The album opens with its title track, which features sounds of rushing water fading under glacial piano, giving way to Catherine Pockson’s emotive vocals. Pockson’s voice is central to Alpines’ distinctive sound, always quavering slightly, as if on the very edge of composure. Her voice cuts out as the track explodes from delicate piano into one of the the duo’s signature electronic breaks, showcasing in a single track the breadth of Alpines’ musicianship.

Tracks such as “Completely” and “Stay” move in a darker direction, with basslines and vocal effects not unlike artists such as Banks and SOHN. Pockson’s yearning vocal on “Completely” tugs at the heartstrings, whilst the driving percussion underlying “Stay” is intriguingly ominous.

Pleasingly, Alpines continue to revel in the delights of slow jams. The sparse arrangement of “Motionless” gives the record breathing space, whilst “How It Hurts” sees an elegant piano ballad come to a thoughtful crescendo without becoming overwrought. All too often, bands neglect tracks such as these in favour of danceable singles. By retaining and nurturing them within the tracklisting, Alpines provide the ebb and flow necessary to create a cohesive album.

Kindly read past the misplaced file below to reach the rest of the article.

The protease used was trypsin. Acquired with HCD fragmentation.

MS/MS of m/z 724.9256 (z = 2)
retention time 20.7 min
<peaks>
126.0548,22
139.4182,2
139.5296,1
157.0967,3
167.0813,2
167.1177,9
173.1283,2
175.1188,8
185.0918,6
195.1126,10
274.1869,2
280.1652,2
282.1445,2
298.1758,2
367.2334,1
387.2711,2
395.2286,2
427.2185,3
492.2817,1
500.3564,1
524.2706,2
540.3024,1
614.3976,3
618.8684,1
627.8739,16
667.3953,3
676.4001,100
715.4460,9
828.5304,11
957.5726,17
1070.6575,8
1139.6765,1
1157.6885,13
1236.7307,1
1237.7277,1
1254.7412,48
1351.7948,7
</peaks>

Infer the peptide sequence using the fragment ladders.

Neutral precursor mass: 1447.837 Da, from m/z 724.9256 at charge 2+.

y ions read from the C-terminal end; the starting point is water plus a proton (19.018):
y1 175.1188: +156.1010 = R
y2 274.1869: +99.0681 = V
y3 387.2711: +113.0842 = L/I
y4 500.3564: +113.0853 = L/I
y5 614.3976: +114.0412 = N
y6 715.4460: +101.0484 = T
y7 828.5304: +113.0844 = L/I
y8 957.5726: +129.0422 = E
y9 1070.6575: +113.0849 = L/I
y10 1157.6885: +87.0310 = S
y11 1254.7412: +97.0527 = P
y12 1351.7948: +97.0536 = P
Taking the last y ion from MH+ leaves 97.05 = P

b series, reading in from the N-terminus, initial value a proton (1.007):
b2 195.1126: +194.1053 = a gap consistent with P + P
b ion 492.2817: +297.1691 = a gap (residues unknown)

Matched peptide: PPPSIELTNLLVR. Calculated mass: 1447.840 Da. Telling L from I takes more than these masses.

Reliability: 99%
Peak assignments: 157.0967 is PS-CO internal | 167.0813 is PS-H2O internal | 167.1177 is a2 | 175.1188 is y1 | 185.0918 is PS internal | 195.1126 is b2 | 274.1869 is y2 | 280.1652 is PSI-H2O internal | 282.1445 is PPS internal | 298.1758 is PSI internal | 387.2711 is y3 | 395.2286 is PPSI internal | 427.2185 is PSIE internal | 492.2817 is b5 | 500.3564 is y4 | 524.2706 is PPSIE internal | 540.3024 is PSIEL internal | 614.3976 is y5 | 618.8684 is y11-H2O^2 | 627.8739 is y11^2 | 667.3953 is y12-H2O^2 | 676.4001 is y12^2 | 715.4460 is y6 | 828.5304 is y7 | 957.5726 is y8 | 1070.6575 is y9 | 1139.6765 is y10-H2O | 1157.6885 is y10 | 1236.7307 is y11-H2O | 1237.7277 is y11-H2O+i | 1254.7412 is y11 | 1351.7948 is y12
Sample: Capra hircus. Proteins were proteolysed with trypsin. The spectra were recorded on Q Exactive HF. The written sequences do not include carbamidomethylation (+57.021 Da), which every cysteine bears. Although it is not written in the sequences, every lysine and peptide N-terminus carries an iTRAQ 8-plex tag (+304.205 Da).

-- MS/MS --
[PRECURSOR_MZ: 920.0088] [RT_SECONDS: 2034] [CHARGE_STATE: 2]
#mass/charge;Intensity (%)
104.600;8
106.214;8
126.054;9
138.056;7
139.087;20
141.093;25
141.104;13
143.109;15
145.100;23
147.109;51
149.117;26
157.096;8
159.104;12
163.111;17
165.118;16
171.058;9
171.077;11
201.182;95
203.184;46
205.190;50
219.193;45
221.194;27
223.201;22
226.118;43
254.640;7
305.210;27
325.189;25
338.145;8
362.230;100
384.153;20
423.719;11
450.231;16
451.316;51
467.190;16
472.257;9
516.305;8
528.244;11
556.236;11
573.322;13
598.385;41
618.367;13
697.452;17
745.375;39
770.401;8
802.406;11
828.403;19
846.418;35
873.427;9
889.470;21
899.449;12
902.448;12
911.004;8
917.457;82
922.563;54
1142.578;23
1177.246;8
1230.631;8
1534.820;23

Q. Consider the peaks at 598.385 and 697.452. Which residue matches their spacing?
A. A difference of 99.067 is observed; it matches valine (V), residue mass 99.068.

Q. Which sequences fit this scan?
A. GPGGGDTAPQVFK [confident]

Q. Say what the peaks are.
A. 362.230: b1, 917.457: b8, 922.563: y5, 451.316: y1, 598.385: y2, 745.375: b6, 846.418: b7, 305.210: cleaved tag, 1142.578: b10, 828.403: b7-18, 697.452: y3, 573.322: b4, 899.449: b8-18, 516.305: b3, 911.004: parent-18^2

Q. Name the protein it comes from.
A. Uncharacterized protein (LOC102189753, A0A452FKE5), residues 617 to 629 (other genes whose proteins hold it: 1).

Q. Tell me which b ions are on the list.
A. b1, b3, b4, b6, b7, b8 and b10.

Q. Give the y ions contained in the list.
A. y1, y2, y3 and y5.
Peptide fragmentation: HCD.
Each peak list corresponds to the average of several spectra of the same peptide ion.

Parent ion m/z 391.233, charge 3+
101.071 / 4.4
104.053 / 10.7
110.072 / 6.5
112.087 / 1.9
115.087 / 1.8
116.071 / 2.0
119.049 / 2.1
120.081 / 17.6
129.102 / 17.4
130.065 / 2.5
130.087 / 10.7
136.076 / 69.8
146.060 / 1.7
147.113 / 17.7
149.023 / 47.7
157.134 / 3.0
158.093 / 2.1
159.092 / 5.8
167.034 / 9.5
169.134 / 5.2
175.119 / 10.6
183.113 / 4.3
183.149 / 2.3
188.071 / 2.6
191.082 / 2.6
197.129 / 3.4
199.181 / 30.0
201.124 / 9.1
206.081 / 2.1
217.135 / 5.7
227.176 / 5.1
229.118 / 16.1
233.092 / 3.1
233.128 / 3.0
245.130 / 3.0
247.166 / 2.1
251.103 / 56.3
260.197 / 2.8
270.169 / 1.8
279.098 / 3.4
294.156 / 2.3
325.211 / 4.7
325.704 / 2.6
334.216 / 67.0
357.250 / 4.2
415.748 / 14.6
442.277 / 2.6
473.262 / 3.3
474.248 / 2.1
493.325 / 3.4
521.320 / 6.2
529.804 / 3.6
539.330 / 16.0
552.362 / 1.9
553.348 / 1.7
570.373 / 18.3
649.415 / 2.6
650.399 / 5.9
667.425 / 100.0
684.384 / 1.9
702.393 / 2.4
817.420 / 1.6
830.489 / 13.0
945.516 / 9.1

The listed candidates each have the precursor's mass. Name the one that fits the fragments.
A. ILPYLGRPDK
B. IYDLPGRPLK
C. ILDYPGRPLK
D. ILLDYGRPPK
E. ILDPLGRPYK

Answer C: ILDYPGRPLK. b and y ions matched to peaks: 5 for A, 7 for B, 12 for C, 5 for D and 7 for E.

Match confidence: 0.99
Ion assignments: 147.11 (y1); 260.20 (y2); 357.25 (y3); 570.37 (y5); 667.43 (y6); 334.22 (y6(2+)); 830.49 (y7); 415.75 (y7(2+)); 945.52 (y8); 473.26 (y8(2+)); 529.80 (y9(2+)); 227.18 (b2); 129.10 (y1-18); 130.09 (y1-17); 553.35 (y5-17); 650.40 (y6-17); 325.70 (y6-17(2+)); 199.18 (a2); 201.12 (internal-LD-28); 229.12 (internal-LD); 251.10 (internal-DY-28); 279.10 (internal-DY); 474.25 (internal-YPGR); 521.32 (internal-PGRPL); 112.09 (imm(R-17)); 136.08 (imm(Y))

“Love and Money” is a particular highlight, infusing classic songwriting themes with an R&B inflection. It features one of the record’s most understated vocal performances, along with album closer “Under the Sun”. These tracks allow producer Bob Matthews the chance to shine, building intricate soundscapes around the skeleton of Pockson’s vocal melodies.

Another River reflects the propensity of British musicians to work with an incongruous collection of influences and build a cohesive musical identity. While the record may not see Alpines taking any great risks, the security and sincerity of Another River is nonetheless rewarding.